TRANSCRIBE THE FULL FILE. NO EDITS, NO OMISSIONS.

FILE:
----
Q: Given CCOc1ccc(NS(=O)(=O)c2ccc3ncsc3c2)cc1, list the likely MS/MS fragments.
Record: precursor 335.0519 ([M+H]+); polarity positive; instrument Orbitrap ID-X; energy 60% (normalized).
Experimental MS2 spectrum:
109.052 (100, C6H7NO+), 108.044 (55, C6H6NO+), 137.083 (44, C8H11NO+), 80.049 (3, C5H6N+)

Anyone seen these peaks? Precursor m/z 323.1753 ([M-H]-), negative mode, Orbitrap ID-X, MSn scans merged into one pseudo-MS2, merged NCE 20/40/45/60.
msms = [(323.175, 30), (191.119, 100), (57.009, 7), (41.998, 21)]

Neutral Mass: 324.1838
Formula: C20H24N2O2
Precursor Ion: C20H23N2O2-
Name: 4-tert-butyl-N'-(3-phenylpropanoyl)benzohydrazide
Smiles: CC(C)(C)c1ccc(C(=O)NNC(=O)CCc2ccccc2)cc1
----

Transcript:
Q: Given CCOc1ccc(NS(=O)(=O)c2ccc3ncsc3c2)cc1, list the likely MS/MS fragments.
Record: precursor 335.0519 ([M+H]+); polarity positive; instrument Orbitrap ID-X; energy 60% (normalized).
Experimental MS2 spectrum:
109.052 (100, C6H7NO+), 108.044 (55, C6H6NO+), 137.083 (44, C8H11NO+), 80.049 (3, C5H6N+)

Anyone seen these peaks? Precursor m/z 323.1753 ([M-H]-), negative mode, Orbitrap ID-X, MSn scans merged into one pseudo-MS2, merged NCE 20/40/45/60.
msms = [(323.175, 30), (191.119, 100), (57.009, 7), (41.998, 21)]

Neutral Mass: 324.1838
Formula: C20H24N2O2
Precursor Ion: C20H23N2O2-
Name: 4-tert-butyl-N'-(3-phenylpropanoyl)benzohydrazide
Smiles: CC(C)(C)c1ccc(C(=O)NNC(=O)CCc2ccccc2)cc1